Mediocre: Kate & Leopold

Kate & Leopold (2001)
Directed by James Mangold
Written by Steven Rogers, James Mangold
Produced by Cathy Konrad, Christopher Goode, Bob Weinstein, Harvey Weinstein, Kerry Orent, Meryl Poster
Starring Meg Ryan, Hugh Jackman, Liev Schreiber, Breckin Meyer, Bradley Whitford, Natasha Lyonne
Which is a less likely premise: that an expatriated English patrician (Jackman) residing in NYC during the nineteenth century might be displaced at the commencement of the twenty-first, or that he'd find true love with an ambitious market analyst (Ryan) whilst then? The success of this cute comedy might hinge entirely on suspension of disbelief were it geared for audiences more demanding than American women of middle age and class, whose identification with Ryan sufficed. Jackman's considerable charm and outstanding oratory as the aristocratic anachronism carry the entire picture admirably; his equestrian facility, plausible politesse and dulcet delivery of Rogers' palatable period parlance can't be faulted. Furthermore, a chemistry with Ryan's mostly to his credit; otherwise, she's insipidly iterating the same persona she'd belabored through the '90s, never so unappealing as when portraying a jaded, pragmatic careerist. Schreiber's notably less pesky than usual as her former boyfriend, an ungainly scientist whose discovery of periodic temporal portals capacitates an excursion into the 1870s, where his surveillance of the titled Renaissance man redounds to the latter's adventure. Mangold drizzled less syrup into this script than the surfeit dripping from his previous Girl, Interrupted, and with Rogers minimized the cliches common to Victorian figures out of time: never uncharacteristically purblind, their protagonist acclimates readily after a few mishaps to current conventions and technology while retaining his mannerly rectitude. His contempt for contemporary vice is pleasurably registered when balking at the consumption of putrid margarine advertised in commercials for which he's an optimally suave spokesman, or exposing the sciolism and lechery of Ryan's ignoble superior (Whitford). Paradoxically, Ryan's as conspicuously miscast as commercially indispensable; Jackman's chevalier might be credibly enamored with a lady of her post had she any grace, allurement or a haircut less hideous, but her modest attraction was insufficient even before depleted during a succession of anteceding romantic comedies. Despite her inadequacy, Rolfe Kent's mushy music, and the infernal idiocies of her clownish brother (Meyer) for whom the gallant serves as counselor and urbane straight man, a refreshing gentility and virtue demonstrated in his proprieties and prodigality ennobles slightly a hit that confirmed ladies are still partial to (largely bygone) Anglo-Saxon character...when handsomely incarnate for a couple of hours.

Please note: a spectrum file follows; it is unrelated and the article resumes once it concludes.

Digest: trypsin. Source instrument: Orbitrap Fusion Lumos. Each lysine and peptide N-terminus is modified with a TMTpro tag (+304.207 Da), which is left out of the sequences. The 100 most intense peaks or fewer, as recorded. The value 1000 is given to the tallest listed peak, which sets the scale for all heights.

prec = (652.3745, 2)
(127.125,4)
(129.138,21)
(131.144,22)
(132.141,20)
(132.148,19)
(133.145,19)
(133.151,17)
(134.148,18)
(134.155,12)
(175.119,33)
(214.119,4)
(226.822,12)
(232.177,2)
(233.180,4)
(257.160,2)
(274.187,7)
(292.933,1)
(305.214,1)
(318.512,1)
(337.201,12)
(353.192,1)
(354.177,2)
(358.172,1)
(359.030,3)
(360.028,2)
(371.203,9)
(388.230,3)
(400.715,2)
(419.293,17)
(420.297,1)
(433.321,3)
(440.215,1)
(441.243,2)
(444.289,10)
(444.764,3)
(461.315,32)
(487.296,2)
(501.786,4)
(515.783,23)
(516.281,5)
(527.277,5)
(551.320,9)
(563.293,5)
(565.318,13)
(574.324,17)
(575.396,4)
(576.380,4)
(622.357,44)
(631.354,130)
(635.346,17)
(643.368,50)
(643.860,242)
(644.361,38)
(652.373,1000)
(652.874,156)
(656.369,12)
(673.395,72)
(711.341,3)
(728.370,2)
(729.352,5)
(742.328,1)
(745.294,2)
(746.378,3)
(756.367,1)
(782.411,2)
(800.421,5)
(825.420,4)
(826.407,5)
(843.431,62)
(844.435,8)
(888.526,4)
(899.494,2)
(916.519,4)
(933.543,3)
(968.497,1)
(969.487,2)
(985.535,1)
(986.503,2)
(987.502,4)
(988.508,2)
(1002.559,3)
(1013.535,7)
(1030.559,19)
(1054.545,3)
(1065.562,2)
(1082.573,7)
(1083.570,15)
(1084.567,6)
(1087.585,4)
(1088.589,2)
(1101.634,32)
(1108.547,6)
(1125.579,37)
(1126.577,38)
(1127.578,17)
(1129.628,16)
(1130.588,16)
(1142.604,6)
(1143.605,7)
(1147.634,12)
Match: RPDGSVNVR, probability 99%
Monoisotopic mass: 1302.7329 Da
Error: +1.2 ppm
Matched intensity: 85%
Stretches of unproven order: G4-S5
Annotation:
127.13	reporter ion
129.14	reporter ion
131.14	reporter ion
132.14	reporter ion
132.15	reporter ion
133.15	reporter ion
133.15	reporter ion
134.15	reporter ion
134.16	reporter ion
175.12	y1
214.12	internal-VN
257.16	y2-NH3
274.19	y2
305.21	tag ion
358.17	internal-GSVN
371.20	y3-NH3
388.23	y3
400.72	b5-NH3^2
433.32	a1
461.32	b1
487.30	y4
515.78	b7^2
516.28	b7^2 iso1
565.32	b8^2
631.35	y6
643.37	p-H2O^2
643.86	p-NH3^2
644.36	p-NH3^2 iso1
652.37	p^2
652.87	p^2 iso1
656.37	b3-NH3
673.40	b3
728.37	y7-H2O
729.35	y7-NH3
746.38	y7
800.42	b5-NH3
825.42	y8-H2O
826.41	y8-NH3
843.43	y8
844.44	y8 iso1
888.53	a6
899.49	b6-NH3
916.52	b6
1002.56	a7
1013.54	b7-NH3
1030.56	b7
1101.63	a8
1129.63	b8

Recommended for a double feature paired with Time After Time.